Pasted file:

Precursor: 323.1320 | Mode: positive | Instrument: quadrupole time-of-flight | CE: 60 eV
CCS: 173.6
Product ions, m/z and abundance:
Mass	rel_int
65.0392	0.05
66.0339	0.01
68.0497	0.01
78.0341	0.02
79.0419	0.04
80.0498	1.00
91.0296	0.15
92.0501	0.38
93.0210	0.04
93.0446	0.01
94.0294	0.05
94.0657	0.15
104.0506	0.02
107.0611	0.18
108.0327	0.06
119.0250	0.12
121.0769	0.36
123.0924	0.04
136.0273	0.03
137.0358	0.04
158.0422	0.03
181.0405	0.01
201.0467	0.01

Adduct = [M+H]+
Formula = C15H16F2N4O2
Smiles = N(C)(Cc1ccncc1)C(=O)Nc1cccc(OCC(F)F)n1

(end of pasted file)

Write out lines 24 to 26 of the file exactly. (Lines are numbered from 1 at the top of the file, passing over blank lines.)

137.0358	0.04
158.0422	0.03
181.0405	0.01